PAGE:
by Hector of the Black Height
As we look to a future Kingdom of Ealdormere, I think we have to consider very fundamental aspects of what we do and why we do those things. One of the basics of our culture is the wearing and carriage of weapons, generally referred to as "steel".
There are many other ways to refer to steel; weapons, arms, blades, and so on. Perhaps Her Excellency Sir Hillary of Serendip offered the most useful description during her tenure as Steward of the Society. In some of her T.I. columns she called blades "steel jewellery" and in the reality of play in the great game, that is what they are. Swords and their cousins are all decorative (whether aesthetically in themselves or as parts of a suite of clothes or costume); some steel is not functional/lethal, other steel is.
Steel represents in the minds of its users many different things, as is so often the case with aspects of the Society. For some of us, steel is just another costume accessory. For others it is a tangible reminder of a persona's ethic or profession. For others it marks a personal bond, between master and servant or Crown and vassal. For others steel is a vestige of the fantasy that makes the Society sparkle for them. With the introduction of schlager combat into the approved games of the Society, the lines between historical function, real-time recreation and accoutrement have blurred considerably.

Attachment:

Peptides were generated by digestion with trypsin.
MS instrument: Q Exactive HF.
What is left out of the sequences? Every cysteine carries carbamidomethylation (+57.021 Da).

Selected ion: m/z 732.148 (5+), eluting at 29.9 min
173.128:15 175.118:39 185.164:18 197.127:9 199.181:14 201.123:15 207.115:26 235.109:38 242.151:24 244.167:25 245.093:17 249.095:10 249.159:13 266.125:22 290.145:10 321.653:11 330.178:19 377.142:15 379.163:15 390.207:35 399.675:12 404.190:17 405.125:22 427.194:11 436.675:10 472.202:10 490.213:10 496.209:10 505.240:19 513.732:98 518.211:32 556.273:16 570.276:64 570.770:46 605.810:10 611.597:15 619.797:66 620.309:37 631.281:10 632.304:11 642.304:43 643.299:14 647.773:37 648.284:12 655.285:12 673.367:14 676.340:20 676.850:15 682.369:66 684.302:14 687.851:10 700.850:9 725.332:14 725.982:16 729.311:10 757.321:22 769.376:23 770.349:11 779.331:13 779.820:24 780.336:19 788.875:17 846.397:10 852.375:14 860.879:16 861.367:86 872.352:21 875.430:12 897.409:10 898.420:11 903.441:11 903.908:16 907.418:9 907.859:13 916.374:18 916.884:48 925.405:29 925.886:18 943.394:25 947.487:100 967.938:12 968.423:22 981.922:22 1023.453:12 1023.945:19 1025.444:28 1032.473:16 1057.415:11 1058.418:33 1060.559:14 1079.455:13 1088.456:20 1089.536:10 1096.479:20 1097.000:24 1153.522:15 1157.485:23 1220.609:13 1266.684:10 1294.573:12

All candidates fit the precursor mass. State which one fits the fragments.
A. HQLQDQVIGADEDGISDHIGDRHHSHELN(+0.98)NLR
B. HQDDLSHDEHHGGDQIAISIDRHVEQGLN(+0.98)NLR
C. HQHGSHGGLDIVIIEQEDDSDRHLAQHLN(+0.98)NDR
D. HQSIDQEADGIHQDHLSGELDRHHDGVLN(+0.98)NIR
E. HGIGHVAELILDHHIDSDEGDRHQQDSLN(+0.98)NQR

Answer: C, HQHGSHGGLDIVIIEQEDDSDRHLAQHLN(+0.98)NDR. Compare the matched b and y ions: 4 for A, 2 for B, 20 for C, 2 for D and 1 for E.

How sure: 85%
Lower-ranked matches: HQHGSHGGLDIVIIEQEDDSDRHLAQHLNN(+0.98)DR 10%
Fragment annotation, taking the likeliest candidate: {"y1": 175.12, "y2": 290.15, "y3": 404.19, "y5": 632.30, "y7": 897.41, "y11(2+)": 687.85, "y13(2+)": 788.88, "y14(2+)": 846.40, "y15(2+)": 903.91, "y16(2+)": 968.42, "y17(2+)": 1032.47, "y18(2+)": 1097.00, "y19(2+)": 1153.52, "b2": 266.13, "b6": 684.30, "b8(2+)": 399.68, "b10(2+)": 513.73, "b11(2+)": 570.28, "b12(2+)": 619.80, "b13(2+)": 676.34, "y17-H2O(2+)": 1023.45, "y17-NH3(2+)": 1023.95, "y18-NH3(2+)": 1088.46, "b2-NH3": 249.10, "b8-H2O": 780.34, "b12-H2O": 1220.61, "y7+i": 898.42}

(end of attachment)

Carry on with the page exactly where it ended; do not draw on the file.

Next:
Steel has a sparkle of daring and danger to it, which is at the root of steel's appeal for many (especially for young men. Let's not kid ourselves). Steel is for some a tangible link with past days when robust, martial adventure -- to our eyes-- seemed more real. Even if it is not functional, steel appears lethal, and lethality is deemed manly by many. One does not want to test this appearance; that would be a tragedy. However, if we never want to use our steel, what is steel's role in our culture?
In one of his novels Robert Heinlein wrote, "an armed society is a polite society". This premise assumes that arms borne may be wielded. If we actually were answering real or perceived offence with violence this essay would be unnecessary; we would have evolved well-framed customs regarding weapons and deadly force through bitter experience. As steel -- thank goodness! -- usually stays in its sheath, we must look at the message steel conveys within the scope of the historical recreation we perform and the great game we play.